Depreissia decipiens was only found in the canopy. Searching through thousands of photographs posted online depicting Myrmarachne and other interesting ant-mimicking spiders and insects, we did not find any capturing Depreissia. Photographers do occasionally document rare spiders, such as the corinnid Pranburia Deeleman-Reinhold. But Depreissia remains unseen for both photographers and scientists. Does D. decipiens occur beyond the Mt. Kinabalu region? Are there still undiscovered Depreissia species in Asia? We shall have no answers without more arthropod surveys in tropical Asia that include sampling in primary forest canopy.

During a sampling course for students in a forest in Congo (Jocqué et al. 2013: 20), six collecting methods were compared. Canopy fogging was found to be the most productive of these sampling methods. This is also our experience: the fogging method produces larger amounts of material with longer series per species and fewer singletons than in hand-collected material.

Is Depreissia part of a fauna which is restricted to the canopy? In Sabah, fogging has provided a large volume of material from the canopy. Unfortunately comparing canopy fauna with that living in the lowest stratum is biased by lack of comparable sample data. Nevertheless, a few anecdotes are available to illustrate consistent differences between canopy spider community and that of spiders living in the understorey. The most convincing example of canopy-restricted spiders is provided by one very successful species of crab spider belonging to an unknown genus. In Poring Hot Springs this was one of the most dominant spiders in the canopy, it kept popping out in almost every tree sample in the primary forest in Kinabalu (but in none of the secondary forests sampled in Sabah), with a maximum of 300 individuals in 11 trees fogged in 1998, (the memorable year that Borneo and Sumatra were on fire). Most remarkable therefore is the single specimen collected by hand of this species in the primary forest at Danum Valley Field Centre, 160 km to the east (CD-R) in the crown of a freshly logged tree.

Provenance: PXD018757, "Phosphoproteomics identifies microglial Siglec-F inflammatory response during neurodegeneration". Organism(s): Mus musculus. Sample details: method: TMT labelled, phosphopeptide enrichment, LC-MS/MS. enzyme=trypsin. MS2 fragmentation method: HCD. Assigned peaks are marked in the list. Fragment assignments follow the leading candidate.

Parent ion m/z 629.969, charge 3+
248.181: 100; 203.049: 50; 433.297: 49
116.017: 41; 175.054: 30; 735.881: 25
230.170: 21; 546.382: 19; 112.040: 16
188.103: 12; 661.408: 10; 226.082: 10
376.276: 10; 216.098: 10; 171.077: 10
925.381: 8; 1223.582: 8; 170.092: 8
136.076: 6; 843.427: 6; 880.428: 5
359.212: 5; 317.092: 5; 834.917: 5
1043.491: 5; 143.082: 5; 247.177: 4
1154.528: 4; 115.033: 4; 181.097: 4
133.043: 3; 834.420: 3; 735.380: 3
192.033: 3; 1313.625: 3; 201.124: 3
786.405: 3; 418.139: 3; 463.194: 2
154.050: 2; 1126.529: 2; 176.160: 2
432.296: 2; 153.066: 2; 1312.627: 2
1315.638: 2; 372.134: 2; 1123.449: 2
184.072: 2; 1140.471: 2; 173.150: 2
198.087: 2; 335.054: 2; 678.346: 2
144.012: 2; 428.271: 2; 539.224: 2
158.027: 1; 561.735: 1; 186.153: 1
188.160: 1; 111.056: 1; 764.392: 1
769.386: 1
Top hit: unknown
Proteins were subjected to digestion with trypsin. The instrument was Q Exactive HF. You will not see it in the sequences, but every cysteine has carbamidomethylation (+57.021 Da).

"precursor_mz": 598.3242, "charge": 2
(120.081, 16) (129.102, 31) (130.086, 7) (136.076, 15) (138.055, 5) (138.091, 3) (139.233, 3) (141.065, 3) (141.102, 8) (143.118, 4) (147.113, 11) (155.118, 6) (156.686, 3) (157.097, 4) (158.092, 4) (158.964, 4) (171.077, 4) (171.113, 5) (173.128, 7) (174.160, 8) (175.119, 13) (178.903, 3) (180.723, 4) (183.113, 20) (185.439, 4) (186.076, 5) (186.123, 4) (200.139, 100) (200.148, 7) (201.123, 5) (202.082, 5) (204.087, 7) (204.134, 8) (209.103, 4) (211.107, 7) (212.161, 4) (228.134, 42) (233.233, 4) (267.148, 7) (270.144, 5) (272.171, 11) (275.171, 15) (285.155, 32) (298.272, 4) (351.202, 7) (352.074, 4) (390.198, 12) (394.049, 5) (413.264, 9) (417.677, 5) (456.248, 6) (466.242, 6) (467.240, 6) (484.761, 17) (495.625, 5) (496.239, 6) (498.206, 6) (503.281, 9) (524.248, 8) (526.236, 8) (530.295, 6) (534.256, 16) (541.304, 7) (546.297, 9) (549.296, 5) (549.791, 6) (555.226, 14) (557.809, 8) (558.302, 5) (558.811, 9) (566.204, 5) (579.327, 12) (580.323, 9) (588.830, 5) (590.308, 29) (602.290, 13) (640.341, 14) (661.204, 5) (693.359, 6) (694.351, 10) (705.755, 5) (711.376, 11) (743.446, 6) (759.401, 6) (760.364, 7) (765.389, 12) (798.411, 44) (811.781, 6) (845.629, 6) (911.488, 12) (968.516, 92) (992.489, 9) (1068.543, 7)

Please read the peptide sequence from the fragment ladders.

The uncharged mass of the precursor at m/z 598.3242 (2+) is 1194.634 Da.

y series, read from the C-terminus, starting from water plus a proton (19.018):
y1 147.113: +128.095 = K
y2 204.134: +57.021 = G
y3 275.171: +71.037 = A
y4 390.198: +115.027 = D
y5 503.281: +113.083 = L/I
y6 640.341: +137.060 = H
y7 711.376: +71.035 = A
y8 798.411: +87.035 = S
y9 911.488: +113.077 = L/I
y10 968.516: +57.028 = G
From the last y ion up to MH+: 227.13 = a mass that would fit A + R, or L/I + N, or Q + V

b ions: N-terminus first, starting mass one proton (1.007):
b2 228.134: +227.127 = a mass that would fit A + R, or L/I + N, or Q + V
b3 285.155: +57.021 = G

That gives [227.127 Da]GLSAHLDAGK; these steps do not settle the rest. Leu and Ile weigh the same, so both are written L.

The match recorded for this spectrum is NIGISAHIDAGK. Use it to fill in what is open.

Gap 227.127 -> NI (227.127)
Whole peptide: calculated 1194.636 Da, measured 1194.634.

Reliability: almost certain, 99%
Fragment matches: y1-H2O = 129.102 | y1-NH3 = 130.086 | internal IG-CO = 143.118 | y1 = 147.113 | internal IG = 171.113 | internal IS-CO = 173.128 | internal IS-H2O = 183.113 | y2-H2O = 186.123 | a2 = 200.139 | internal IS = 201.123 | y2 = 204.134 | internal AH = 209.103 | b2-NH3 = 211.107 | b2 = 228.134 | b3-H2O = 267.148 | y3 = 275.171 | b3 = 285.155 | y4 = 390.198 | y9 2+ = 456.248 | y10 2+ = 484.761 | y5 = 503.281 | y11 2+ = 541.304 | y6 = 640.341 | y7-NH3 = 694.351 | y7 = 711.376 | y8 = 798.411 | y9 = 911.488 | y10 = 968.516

Certainly one of the best-studied spider genera for Borneo is Myrmarachne. Nearly 100 species have been recorded from Southeast Asia (World Spider Catalog 2015). Collectors including Takeshi Yamasaki, Peter Koomen, and others have hunted frequently in the Kinabalu region, focussing on Myrmarachne. All told, we recognize 29 species from lower strata in Sabah forests, nearly all from old primary and adjacent secondary forest in the Kinabalu area (Yamasaki and Ahmad 2013, Yamasaki 2010, 2012, Peter Koomen, personal communication). In our canopy samples, we distinguish 23 Myrmarachne species, 12 of which have also been found in lower strata.

There are indications from genital anatomy that 11 (43%) of the Myrmarachne species associated with the canopy in the Mt. Kinabalu area are taxonomically distinct and should be transferred to a new genus (Prószyński 2015a, 2015b). Of these, 5 are undescribed, often closely related to known species from the ground and are so far known from the canopy only.

Habitat preferences in what may be thought of as true Myrmarachne seems to contrast with those of prospective related genera, with true Myrmarachne species dominating lower forest strata and the prospective new genera dominating the canopy in primary rainforest in Poring and the Kinabalu mountain forest at 1500–2000 m a.s.l. In the secondary forest canopy in Kinabalu area (Sorinsim) the opposite is true and Myrmarachne species are dominant. This tendency may be determined by their models, the ants. Ant research carried out in Poring has found a clear stratification among ant tribes: myrmicines and ponerines dominate the forest floor, whereas formicines are most frequent in the canopy (Brühl et al. 1998: p.289, fig. 1). Any conclusion that distribution of myrmarachnine genera is reflected in that of the mimicked models may be unjustified, as key characters distinguishing myrmarachnine genera are mainly in genital organs, much less in somatic appearance.

How many spider species live in tree canopies in Sabah